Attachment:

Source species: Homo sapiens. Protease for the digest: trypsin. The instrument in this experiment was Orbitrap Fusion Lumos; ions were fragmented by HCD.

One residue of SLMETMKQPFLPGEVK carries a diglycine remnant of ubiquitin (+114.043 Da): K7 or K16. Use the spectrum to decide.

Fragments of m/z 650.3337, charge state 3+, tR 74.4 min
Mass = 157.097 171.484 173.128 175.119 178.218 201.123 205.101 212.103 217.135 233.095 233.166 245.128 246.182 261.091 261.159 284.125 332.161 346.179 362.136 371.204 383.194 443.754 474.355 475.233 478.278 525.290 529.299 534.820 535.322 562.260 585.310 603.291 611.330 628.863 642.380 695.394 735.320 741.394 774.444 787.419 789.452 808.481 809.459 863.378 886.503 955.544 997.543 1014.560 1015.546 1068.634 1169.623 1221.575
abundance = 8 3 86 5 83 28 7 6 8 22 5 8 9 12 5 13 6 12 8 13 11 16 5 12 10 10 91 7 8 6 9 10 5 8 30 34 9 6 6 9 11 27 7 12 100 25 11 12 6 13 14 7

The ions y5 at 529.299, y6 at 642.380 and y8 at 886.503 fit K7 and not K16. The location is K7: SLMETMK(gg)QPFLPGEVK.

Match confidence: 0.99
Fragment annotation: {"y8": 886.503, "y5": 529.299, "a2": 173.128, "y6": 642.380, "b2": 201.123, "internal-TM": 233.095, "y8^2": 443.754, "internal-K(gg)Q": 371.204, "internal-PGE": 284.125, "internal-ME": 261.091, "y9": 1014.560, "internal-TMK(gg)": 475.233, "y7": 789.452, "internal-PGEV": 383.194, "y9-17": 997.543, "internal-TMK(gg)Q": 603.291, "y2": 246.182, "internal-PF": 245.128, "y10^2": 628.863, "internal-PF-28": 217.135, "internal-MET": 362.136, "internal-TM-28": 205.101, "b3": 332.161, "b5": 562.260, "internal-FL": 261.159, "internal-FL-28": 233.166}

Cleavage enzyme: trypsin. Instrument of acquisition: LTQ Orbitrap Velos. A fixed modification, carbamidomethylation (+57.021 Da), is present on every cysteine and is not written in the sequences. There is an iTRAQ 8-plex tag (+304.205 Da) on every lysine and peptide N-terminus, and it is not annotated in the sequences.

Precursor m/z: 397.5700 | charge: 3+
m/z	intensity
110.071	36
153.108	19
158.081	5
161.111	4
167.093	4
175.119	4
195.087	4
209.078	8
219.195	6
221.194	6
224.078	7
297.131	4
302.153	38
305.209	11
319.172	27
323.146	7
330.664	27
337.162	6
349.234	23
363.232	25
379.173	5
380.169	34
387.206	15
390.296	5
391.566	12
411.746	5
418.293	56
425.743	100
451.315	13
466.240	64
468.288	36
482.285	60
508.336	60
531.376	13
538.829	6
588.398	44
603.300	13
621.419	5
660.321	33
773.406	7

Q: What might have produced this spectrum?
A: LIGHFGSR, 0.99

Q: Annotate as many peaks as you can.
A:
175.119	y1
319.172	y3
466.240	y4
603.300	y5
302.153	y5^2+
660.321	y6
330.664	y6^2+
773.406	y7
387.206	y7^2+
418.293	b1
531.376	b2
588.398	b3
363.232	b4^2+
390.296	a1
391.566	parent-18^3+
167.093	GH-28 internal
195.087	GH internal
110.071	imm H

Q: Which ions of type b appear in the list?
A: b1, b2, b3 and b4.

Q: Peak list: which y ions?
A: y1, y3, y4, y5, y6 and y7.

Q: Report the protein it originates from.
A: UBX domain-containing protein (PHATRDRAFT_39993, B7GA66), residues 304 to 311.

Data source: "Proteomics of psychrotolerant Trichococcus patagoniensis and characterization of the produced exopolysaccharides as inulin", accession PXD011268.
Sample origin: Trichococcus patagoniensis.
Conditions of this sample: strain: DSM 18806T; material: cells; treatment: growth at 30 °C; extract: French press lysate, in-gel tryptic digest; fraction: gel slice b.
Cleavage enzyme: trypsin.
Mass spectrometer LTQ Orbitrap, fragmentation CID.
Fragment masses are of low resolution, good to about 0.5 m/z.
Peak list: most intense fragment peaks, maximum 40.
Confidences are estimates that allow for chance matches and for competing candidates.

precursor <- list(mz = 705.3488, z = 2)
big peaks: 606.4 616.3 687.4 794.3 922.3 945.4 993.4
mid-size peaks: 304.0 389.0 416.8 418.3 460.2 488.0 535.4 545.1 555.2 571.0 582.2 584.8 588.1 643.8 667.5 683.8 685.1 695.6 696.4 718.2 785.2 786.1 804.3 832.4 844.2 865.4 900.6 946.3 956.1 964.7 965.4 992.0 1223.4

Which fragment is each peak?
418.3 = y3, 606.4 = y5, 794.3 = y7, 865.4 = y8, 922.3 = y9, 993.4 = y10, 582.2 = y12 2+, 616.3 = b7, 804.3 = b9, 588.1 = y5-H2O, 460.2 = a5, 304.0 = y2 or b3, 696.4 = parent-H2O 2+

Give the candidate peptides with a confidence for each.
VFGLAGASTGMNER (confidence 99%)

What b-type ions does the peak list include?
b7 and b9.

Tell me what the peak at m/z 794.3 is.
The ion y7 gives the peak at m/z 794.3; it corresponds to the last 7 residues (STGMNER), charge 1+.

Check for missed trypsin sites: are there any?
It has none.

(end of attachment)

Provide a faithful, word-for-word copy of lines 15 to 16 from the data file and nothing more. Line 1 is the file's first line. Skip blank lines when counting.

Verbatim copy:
161.111	4
167.093	4